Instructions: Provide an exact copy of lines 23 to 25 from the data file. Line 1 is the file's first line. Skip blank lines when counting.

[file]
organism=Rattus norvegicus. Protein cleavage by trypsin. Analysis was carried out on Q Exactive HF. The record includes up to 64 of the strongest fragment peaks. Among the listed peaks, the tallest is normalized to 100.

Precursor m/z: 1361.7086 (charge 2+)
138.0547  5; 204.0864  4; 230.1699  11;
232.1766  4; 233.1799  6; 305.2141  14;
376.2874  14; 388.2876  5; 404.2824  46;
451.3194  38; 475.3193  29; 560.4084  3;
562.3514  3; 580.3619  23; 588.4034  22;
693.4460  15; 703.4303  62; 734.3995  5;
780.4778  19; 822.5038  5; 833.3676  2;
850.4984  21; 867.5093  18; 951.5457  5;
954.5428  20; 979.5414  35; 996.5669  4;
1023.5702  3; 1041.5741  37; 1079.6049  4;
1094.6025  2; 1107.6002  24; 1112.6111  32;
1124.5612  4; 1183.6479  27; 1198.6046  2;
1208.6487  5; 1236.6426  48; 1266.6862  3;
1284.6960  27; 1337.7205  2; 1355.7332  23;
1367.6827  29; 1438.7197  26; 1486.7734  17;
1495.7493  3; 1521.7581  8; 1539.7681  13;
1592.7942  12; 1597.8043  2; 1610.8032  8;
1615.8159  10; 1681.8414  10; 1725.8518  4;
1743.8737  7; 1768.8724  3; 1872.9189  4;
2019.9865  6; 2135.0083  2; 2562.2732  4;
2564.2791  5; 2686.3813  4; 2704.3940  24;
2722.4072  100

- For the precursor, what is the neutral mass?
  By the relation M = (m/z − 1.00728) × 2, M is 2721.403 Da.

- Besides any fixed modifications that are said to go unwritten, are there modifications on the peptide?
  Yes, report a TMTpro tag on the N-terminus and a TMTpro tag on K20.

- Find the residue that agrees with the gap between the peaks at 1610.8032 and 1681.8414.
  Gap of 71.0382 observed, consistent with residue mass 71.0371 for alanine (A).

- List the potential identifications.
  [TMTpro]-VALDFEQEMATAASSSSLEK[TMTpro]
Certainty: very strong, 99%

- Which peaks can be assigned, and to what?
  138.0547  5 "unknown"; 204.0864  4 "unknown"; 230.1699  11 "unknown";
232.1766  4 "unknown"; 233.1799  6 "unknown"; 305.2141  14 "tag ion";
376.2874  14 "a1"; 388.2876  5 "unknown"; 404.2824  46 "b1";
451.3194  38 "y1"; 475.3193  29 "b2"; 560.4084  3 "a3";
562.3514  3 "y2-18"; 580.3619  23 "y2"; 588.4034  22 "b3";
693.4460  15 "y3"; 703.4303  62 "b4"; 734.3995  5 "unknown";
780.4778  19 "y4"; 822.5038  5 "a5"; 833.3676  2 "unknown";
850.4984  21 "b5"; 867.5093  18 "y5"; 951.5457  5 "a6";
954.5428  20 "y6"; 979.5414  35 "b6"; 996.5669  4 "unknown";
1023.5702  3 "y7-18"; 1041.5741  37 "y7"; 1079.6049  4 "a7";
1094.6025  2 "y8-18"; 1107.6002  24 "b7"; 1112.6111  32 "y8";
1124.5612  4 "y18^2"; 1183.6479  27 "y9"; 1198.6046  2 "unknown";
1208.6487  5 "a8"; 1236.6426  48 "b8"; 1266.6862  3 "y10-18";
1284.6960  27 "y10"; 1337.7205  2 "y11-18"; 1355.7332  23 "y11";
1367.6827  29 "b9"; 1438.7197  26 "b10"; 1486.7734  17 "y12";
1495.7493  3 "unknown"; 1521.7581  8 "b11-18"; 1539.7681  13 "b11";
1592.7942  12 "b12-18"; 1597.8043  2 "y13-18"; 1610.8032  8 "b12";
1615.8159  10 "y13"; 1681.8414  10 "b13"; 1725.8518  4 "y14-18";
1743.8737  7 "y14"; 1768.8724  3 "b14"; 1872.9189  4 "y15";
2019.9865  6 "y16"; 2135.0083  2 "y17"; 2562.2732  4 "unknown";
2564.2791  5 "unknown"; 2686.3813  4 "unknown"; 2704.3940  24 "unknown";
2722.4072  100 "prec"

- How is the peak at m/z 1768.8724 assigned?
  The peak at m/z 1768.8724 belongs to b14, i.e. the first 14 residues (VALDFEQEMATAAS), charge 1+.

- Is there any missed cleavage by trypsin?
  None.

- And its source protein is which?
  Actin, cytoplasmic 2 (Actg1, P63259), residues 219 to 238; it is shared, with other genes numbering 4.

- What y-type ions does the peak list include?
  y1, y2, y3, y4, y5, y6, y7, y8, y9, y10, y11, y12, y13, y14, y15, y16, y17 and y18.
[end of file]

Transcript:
2564.2791  5; 2686.3813  4; 2704.3940  24;
2722.4072  100

- For the precursor, what is the neutral mass?